Charles Olson (1910–1970) was an American poet who is reputed to have coined the term "postmodernism." Olson grew up in Worcester, Massachusetts and was educated at Wesleyan University and Harvard. For many years, he worked in politics, participating in the election campaign of Franklin Roosevelt and as publicity director of the American Civil Liberties Union. After Roosevelt’s death, Olson retired from politics to a life of writing, working on The Maximus Poems, which remained unfinished after his death.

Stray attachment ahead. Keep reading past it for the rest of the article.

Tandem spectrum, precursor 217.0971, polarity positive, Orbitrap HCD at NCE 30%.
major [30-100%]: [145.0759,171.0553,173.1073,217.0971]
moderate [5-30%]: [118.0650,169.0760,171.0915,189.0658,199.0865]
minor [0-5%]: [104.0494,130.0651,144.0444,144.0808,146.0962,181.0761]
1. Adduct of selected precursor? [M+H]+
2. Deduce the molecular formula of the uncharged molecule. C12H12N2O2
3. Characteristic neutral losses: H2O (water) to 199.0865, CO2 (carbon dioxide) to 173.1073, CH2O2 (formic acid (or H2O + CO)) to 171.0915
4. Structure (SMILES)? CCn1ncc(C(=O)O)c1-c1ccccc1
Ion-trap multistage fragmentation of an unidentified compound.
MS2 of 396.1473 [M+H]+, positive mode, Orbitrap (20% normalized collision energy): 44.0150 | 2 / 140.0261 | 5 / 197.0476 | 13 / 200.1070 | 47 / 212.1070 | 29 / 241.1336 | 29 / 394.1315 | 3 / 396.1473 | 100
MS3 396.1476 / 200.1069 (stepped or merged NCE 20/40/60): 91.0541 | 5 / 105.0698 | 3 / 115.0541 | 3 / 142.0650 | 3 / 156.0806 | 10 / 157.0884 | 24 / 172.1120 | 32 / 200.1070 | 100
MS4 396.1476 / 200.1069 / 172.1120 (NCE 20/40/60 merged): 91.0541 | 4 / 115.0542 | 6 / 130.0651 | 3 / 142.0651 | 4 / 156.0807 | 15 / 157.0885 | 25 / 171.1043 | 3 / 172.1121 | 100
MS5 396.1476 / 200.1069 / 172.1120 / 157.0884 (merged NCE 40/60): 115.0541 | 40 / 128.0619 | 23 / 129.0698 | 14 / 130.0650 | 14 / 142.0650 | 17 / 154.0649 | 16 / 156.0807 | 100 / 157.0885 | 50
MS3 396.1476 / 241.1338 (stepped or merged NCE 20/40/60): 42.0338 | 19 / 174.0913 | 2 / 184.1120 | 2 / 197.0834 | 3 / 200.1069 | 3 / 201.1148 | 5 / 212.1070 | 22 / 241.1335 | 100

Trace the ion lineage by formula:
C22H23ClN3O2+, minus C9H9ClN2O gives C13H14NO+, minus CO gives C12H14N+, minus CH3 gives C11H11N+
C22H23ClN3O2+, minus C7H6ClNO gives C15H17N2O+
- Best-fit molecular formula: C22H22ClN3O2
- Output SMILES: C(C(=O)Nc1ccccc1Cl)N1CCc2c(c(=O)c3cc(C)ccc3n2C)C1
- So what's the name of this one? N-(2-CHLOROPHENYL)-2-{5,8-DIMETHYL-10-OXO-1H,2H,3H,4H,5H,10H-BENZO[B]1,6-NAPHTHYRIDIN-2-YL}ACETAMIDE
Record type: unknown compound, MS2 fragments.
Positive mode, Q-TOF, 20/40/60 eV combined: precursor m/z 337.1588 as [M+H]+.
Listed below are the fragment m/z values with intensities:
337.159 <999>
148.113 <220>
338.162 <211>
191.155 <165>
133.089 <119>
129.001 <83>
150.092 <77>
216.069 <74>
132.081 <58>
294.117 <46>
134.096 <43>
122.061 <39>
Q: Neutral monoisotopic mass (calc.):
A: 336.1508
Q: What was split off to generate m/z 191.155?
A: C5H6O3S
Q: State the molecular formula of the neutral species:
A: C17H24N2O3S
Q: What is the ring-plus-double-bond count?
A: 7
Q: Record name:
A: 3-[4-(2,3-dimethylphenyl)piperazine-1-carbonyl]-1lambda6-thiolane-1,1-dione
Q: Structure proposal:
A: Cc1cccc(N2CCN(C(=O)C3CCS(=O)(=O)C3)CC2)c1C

Charles Olson (1910-1970), described by William Carlos Williams as "a major poet with a sweep of understanding of the world" and who, as Joel Oppenheimer once wrote, "brought two generations to life," stood as a bridge between the first leaders of the modern movement, such as Pound and Stein, and some of the most important later innovators (Denise Levertov acclaimed his work "magnificent"). This landmark collection, first published in 1967 and edited by his long-time friend Robert Creeley, includes poems from Olson’s superlative book, The Distances, as well as from his epic Maximus Poems. Also included are the entirety of the "Mayan Letters," written to Creeley while Olson was in the Yucatan studying Mayan hieroglyphs; "Appolonius of Tyana," a background script for an original dance play; and his ground-breaking manifesto on "Projective Verse" as well as other essential essays.